- The risk that the gift card would induce Eligible Patients to select the requestor for future Care Appointments is low, because the arrangement would: (1) be available only to a patient who has previously scheduled a Care Appointment at least twice with the requestor and then missed the appointments; and (2) the arrangement offers a one-time $20 gift card, even if an Eligible patient misses Care Appointments in the future.
- The arrangement would be unlikely to lead to increased costs to Federal health care programs through overutilization or inappropriate utilization.
- The arrangement is unlikely to harm competition, as the remuneration is of modest value and could only be furnished once. In addition, the requestor would only notify those Eligible Patients who had previously scheduled and missed two Care Appointments with the Requestor, and the requestor has certified that it would not advertise the arrangement, otherwise.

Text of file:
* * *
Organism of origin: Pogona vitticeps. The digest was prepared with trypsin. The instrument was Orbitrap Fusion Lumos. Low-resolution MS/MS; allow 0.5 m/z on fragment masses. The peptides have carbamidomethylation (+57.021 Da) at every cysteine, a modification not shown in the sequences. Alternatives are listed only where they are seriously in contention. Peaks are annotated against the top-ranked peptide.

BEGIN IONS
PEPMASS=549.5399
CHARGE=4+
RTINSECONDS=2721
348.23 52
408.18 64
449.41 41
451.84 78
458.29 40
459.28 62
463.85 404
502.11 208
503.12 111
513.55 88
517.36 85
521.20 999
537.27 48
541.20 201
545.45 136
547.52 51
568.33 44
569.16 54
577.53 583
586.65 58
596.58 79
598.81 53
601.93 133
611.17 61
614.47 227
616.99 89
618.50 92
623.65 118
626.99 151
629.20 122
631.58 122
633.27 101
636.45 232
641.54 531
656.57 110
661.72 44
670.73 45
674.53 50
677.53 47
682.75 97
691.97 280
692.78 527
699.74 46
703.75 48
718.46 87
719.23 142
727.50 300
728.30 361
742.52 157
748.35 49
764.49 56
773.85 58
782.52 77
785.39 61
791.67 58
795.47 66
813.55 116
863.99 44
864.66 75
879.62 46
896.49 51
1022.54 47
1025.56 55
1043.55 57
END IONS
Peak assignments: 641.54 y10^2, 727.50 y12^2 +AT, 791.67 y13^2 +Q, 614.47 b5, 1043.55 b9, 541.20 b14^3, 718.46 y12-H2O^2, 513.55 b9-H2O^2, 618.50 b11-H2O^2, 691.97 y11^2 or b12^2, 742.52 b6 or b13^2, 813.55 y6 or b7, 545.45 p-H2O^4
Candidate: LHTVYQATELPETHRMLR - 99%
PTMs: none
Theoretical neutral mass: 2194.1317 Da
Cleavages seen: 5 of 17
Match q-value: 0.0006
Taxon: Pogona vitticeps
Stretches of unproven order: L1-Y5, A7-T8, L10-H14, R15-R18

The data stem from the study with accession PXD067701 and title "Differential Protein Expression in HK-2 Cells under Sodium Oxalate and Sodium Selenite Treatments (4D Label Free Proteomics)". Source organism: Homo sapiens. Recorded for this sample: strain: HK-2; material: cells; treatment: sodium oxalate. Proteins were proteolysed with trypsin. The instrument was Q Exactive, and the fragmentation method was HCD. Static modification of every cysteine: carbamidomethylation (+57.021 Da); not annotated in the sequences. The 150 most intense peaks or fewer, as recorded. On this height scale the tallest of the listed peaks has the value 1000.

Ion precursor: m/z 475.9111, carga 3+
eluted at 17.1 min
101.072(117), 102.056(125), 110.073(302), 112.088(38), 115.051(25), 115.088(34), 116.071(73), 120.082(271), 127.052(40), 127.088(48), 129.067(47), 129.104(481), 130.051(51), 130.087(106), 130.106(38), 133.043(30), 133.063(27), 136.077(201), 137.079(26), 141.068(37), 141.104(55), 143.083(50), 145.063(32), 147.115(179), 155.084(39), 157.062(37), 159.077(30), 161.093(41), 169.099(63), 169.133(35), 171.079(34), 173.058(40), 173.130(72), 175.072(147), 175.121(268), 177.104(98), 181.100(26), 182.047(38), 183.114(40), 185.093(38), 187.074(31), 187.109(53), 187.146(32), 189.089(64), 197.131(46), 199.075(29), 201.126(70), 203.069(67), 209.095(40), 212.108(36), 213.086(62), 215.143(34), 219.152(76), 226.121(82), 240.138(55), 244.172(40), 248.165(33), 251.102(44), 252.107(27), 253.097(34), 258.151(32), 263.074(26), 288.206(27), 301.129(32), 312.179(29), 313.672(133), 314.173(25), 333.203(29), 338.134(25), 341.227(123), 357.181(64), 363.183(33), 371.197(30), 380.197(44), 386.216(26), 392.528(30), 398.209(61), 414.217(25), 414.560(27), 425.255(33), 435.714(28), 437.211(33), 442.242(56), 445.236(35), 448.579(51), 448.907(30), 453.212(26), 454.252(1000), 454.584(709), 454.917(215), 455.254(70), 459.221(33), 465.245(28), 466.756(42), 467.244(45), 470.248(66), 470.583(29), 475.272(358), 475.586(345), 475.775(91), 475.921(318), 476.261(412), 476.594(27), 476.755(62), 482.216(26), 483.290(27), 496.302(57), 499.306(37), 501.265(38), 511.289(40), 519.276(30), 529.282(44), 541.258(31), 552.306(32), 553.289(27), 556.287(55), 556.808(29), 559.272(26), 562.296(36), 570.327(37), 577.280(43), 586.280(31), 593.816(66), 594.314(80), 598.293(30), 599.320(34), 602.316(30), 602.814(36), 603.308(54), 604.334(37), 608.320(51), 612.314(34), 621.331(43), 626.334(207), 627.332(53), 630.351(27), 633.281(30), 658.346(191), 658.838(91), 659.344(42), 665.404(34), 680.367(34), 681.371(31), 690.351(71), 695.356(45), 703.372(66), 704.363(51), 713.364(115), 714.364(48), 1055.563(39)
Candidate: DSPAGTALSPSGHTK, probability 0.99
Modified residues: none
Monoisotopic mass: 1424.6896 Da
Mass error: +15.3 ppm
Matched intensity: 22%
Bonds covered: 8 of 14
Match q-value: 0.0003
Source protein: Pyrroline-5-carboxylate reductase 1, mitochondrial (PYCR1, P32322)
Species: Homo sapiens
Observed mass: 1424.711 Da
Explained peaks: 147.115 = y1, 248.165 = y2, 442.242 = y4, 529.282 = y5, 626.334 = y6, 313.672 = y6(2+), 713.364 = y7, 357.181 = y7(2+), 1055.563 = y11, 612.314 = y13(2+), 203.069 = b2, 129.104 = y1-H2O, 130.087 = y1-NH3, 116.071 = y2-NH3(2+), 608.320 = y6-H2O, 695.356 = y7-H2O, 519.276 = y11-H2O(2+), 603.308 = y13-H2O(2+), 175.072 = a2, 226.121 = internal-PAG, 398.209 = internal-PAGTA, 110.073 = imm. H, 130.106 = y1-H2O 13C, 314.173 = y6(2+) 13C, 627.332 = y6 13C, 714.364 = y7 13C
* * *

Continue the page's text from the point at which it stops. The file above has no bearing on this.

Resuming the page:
- The arrangement is reasonably tailored to accomplish the requestor’s goal of improving attendance rates at Care Appointments.
A copy of Advisory Opinion 20-08 is available here.
Advisory Opinion 20-07
The requestor operates a web-based platform which lists all known health care facilities and clinicians with a National Provider Identifier and offers potential remittances to patients and their non-government third-party payors for diagnostic, procedural, and surgical care that is both elective and episodic. The requestor proposed establishing a separate user pathway exclusively for patients who have Medicare as a secondary payor through which: (i) providers could offer potential remittances to such patients and their third-party payors for certain services and potentially payable by the Medicare program as a secondary payor; and (ii) patients could enter into agreements with providers, whereby the patients and their third-party payors could receive a portion of the remittances from providers, after requestor deducts the portion of the remittances it would keep as a fee. Requestor also ensured that it would not charge any fees for members joining and the platform will continue to be free to members who do not ultimately receive a remittance from a provider.